Router Cabinet vs Another option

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krw wrote:

Isn't a rabbet, by definition, at the edge of the stock?
If not, it *is* a dado, no?
If the rabbet is 2" from the edge, it is a dado.... unless you're saying it's a 2" long rabbet..... ...which would probably make it a tenon. :-)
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wrote:

IIRC, technically a rabbet is with the grain too, but I could be mistaken.

Read the paragraph again.

No, I said; "I'm *NOT* talking about a rabbet, rather a dado, say 2" from the edge."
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krw wrote:

Gotcha. brainfart
In any case, and even though it wasn't the original topic, like another guy wrote, a rectangular base allows a router to "hang off" the edge quite a bit farther than a round one.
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krw wrote:

What's the flaw?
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wrote:

A misunderstanding of your technique? See my 1:00 post.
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http://www.shopnotes.com/plans/adjustable-dado-jig /
Max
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krw wrote:

Ok, I think I get it now. I'm not talking about using two, while you're making the cut. Just one.
I'm saying you can use two, to help space out multiple, equally spaced dadoes. If you're putting fixed shelves 12" apart, you make a spacer/spacers cut 12". Place first clamp and make first dado cut. Leave first clamp on. Insert spacer/spacers and apply second clamp against spacer. Cut second dado. Leap frog clamps to continue.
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wrote:

Ah, OK, there's the misunderstanding. I thought you were using the second straightedge and block to define the width of the dado. A good idea, except for the edge effect. I like my routers (PC690 w/"D" handle and Bosch Palm) but they're not good at hogging out a 3/4" dados in one pass.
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krw wrote:

Cool, we're both seeing oranges, now. :-)
However, I've seen the technique using two clamps to determine the width of a dado, too.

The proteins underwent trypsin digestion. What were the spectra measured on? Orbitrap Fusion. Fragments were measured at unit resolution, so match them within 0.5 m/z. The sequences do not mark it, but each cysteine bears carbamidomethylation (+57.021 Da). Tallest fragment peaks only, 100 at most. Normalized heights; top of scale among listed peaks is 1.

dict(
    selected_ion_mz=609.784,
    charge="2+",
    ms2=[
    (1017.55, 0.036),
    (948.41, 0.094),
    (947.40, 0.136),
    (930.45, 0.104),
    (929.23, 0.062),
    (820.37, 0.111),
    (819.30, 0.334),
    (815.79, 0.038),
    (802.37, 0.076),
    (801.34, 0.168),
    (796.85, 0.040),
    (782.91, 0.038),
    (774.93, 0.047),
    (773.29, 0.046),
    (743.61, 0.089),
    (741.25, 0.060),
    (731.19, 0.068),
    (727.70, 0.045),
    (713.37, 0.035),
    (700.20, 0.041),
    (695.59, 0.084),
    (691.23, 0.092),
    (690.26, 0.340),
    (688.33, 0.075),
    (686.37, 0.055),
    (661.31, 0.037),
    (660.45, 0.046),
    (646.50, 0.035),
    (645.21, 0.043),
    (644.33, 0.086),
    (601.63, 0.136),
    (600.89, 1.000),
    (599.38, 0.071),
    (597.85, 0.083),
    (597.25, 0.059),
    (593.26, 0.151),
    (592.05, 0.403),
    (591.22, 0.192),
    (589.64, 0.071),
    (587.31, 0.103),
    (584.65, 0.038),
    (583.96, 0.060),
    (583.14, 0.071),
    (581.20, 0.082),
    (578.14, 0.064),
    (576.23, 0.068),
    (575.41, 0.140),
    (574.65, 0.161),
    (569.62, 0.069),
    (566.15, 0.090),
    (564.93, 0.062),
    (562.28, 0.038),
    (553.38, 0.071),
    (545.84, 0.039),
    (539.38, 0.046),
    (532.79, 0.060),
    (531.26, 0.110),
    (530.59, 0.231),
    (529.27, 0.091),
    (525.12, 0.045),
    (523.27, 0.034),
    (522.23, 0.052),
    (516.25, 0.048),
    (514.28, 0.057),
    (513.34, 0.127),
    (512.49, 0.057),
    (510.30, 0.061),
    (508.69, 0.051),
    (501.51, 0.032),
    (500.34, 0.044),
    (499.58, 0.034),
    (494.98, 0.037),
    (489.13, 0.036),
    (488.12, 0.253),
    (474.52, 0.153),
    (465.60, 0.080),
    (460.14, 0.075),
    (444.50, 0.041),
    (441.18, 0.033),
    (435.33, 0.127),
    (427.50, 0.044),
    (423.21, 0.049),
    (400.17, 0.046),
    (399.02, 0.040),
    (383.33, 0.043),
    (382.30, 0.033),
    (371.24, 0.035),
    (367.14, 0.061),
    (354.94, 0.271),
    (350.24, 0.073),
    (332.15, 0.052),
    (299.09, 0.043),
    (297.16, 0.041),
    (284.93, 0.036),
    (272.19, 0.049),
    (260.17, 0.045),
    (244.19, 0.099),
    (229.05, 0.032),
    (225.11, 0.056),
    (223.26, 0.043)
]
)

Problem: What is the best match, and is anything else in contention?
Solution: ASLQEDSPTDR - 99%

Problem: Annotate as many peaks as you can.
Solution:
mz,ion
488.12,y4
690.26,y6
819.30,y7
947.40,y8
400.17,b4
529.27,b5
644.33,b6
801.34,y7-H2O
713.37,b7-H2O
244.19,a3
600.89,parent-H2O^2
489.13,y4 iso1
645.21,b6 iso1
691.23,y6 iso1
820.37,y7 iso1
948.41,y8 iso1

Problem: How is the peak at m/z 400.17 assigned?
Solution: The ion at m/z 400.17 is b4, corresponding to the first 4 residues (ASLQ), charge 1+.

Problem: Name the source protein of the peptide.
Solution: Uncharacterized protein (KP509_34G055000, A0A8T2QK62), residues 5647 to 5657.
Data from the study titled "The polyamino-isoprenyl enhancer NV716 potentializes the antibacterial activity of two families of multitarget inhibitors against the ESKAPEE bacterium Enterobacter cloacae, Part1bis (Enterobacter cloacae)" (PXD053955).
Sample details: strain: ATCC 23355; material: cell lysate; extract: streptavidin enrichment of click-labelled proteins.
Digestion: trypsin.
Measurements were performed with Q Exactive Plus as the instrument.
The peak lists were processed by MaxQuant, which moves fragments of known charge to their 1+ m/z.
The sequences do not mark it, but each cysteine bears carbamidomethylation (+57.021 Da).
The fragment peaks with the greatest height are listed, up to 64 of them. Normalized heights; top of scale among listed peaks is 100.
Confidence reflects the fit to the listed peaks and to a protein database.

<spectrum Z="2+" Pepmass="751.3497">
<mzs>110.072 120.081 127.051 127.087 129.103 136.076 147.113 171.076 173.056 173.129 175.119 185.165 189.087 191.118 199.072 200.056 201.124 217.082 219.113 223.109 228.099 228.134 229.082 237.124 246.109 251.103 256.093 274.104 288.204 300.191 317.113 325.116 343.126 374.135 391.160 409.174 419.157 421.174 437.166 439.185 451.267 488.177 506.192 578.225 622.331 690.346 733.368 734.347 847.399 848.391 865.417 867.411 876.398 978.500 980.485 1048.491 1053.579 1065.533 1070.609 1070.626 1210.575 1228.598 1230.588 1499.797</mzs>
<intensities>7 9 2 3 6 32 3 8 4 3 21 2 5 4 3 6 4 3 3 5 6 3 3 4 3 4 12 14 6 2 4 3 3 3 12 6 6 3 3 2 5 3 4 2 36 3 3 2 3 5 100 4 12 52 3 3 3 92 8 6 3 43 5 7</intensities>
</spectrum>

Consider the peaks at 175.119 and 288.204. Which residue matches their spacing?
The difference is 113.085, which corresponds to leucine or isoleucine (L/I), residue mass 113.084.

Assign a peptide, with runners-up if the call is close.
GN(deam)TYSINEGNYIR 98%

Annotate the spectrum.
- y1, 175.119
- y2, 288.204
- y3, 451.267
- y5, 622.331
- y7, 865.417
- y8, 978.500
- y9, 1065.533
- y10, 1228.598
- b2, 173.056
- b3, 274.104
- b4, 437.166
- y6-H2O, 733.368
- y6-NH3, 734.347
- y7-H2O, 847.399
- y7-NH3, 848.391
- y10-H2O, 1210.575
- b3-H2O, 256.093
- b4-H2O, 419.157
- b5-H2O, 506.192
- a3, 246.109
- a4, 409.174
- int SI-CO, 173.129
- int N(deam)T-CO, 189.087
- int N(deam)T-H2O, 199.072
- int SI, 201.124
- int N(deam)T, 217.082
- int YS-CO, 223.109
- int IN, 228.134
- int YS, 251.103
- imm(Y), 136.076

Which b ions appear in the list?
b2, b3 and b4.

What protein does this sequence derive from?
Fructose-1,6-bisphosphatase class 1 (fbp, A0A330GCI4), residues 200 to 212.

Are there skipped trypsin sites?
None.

And yeah, you usually want to make a few passes, it they're deep. Using a bit that ejects sawdust rather than just push it, helps too.
Now, we're back to whatever post talked about a tablesaw stacked dado being much better. :-)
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wrote:

Yep. ;-) Sorry for any confusion.

I've built jigs to do this but never thought of using two clamps. Doh!

I just bought an up-spiral bit for use in my table. I'll likely buy a few more over the next few months. Unfortunately we're getting close to the winter no-woodworking season. :-(

Now that I have a table saw, sure. I still tend to use a router for large panels. I'm not very good at controlling sheets of stuff on the table saw. Moving the tool is easier.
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krw wrote:

Yeah, it all depends on your tools and what you're comfortable with. On my last TS, I would never have even considered cutting dadoes, let alone on a full sheet. On my new-to-me TS with the out-feed table I recently completed, I can't wait to try it. :-)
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wrote:

I have a Unisaw with 50" fence with a roller stand for outfeed. I just don't feel comfortable humping something that awkward around alone though.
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Which is why another post was talking about a radial arm saw with a dado stack; somewhat scary, of course, but much easier. Small RAS don't have the right guards for a dado, that's a MAJOR reason to buy a big 'un.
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On Mon, 30 Nov 2009 11:49:17 -0800 (PST), the infamous whit3rd

Wow, there are different _sizes_ of radio alarm saws? Whoda thunk it?
-- Some days, it's not even worth chewing through the restraints.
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On Mon, 30 Nov 2009 20:28:15 -0800, Larry Jaques

Surely you don't think everyone saws the same sized logs? It takes a bigger radio alarm for big logs.

What trunk?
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Steve Turner wrote:

I'd like to do the math on how much blade there is to cut with the dado vs router bit.
Two blades at 24k rpm at whatever speed you're feeing the stock. vs. 24(?) teeth at 5k rpm at whatever speed you're feeing the stock.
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wrote:

What size is the dust and how efficient is the removal?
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The dado stack is more efficient. No contest.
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Tipspeed at 3500 rpm of an 8" stack...vs a dinky 3/4"(?) routerbit at 22K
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Lots of good advice and tips. Thanks guys.
Several years ago, we ripped out all the Corian from my brother's house. I saved it.... at least 50 sq ft of it. Multiple plates, rather than inserts, sounds like an easy option.
Two 16" Uni-T fences with UHMW fence face will be ordered soon. Wish they'd offer 24" lengths.
A "remote" switch was concerned, also. I didn't know what a momentary foot switch is, but I see Woodcraft has one for $20.... looks perfect! I like the push-button type action, rather than a toggle type mechanism.
On another note, my nephew and I recently installed new decking (double layered) and re-shingled half the shop roof.... about 900 sq ft (inclusive of a 30' X 12' backside overhang). Little by little, it's getting completed. *Decking material - free, salvaged from construction work sites, along with lots of framing stock. Shingles (architectural) - $7 a bundle from Lowes' "damaged" department.
Sonny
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